Serenity desperately seeking caring homes for sheltered cats

The Sylvan Lake and Area Serenity Pet Shelter Society currently has around 11 cats in serious need of finding their forever homes.

Georgie

Georgie

The Sylvan Lake and Area Serenity Pet Shelter Society currently has around 11 cats in serious need of finding their forever homes, said the society’s president Melanie Crehan.

These cats currently live in foster homes as the society does not operate out of a building.

Crehan said the fostering system is in place to help the pets learn proper behaviour and social skills, such as being in a family atmosphere, which improves the chances of the pet being adopted.

She said cats are extremely hard to find permanent homes for and can be waiting months — and sometimes even years — to be adopted.

“I have a mother cat and her two kittens from last year,” Crehan said. “Some of the other littermates were adopted out, but no one has come for these ones.”

Due to some cat owners not having their pets spayed or neutered, Canada is faced with having a mass number of cats needing rescued, medical attention and a place to call home, said Crehan.

“There are so many cats, and because there are so many, they are not valued,” Crehan said. “People say, ‘It’s just a cat and I can get one free,’ but then they don’t spay or neuter them, or don’t put any money into them. It’s a terrible habit we have in our society.”

Serenity ensures all of its animals are put in safe and caring homes. The process of doing so sees potential owners filling out adoption applications before taking part in a meet and greet with the animal along with Serenity representatives.

“We make sure the environment is safe and that things are as the people said they are,” Crehan said. “Most times it works out beautifully, and the animal is then placed.”

When adopting a cat from Serenity, there is a fee of $125 — a fee that ensures that the cat is fully vaccinated, de-wormed, vet-checked and spayed or neutered, which is cheaper than paying hundreds of dollars for a cat from a pet store, Crehan said.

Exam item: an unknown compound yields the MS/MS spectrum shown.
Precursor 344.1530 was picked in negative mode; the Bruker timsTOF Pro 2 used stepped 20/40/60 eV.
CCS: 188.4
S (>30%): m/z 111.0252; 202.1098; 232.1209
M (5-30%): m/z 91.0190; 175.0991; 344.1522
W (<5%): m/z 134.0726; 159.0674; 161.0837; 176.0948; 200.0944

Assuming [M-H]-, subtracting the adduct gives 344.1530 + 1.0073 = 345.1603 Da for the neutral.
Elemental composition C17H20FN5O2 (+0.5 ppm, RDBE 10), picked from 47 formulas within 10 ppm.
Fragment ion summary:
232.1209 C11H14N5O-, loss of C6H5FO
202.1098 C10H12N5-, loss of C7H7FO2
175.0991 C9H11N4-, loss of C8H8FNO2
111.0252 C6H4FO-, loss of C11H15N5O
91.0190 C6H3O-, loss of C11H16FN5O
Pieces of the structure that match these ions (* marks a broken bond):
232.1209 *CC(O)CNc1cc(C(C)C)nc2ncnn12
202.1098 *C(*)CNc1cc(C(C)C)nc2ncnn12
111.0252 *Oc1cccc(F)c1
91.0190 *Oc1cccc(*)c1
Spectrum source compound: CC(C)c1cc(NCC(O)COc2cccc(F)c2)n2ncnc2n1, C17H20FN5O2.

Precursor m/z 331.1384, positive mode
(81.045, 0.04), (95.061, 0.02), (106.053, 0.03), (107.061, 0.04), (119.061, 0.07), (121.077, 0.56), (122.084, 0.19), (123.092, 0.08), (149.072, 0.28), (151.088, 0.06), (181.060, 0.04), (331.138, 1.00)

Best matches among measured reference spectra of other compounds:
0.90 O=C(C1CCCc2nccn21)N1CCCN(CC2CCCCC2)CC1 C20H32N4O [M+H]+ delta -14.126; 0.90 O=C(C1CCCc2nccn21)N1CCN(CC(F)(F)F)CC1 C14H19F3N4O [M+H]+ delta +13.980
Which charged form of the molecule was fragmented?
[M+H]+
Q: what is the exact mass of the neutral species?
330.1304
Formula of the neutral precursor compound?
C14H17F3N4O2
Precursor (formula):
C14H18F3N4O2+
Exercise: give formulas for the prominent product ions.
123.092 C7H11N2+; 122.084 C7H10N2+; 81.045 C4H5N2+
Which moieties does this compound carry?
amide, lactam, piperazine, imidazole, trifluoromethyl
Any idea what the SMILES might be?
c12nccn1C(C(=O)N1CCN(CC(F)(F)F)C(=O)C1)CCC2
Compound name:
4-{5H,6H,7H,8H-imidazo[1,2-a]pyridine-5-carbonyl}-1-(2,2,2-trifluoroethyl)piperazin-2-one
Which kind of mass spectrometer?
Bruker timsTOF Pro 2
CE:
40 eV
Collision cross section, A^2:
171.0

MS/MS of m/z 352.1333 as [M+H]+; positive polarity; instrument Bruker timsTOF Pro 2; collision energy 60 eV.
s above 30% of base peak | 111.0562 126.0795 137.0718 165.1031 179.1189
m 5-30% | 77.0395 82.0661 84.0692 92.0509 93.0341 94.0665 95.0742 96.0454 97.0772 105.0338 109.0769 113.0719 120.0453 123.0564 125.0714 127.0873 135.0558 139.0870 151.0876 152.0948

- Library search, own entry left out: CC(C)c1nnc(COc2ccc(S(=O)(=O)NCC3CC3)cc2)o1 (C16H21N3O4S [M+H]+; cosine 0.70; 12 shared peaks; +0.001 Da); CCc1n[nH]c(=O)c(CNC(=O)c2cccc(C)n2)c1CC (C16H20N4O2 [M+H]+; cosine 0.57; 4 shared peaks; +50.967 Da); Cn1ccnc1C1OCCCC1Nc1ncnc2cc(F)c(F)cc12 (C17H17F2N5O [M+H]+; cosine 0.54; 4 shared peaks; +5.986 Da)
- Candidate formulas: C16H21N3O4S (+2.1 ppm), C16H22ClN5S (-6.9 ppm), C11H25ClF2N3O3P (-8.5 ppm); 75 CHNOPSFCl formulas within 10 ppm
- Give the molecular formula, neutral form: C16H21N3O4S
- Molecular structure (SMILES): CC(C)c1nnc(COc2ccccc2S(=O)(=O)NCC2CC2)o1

She said Serenity offers a helping hand all across Central Alberta, and to police departments who call for assistance in animal rescue.

Its rescued animals are taken to the Rimbey Veterinary Clinic for any necessary treatment, Crehan said.

Serenity’s monthly veterinary bill, she added, is typically upwards of $2,500 to $3,000.

That’s why the organization hosts fundraisers like ‘Strutt Ur Mutt,’ which will take place at Centennial Park on Aug. 8. There dog owners can dress up their mutts and parade them around the perimeter of the park for a chance to win prizes. Money will be raised through entry fees and donations.

Crehan said she hopes to raise at least $1,000 from the event to give Serenity some desperately needed money.

“Right at the moment, our bank account is very low,” she said. “Realistically, $1,000 would help us with half a month’s vet bill.”

The event runs from 10:30 a.m. to 12:30 p.m. Registrations will be accepted on the day and leading up to the event. Registration forms will be available at the Sylvan Lake Farmers Market on both Fridays prior to the event.

Further information on donating to and supporting the Sylvan Lake and Area Serenity Pet Shelter Society is available at sylvanlakeserenitypetsheltersociety.blogspot.ca.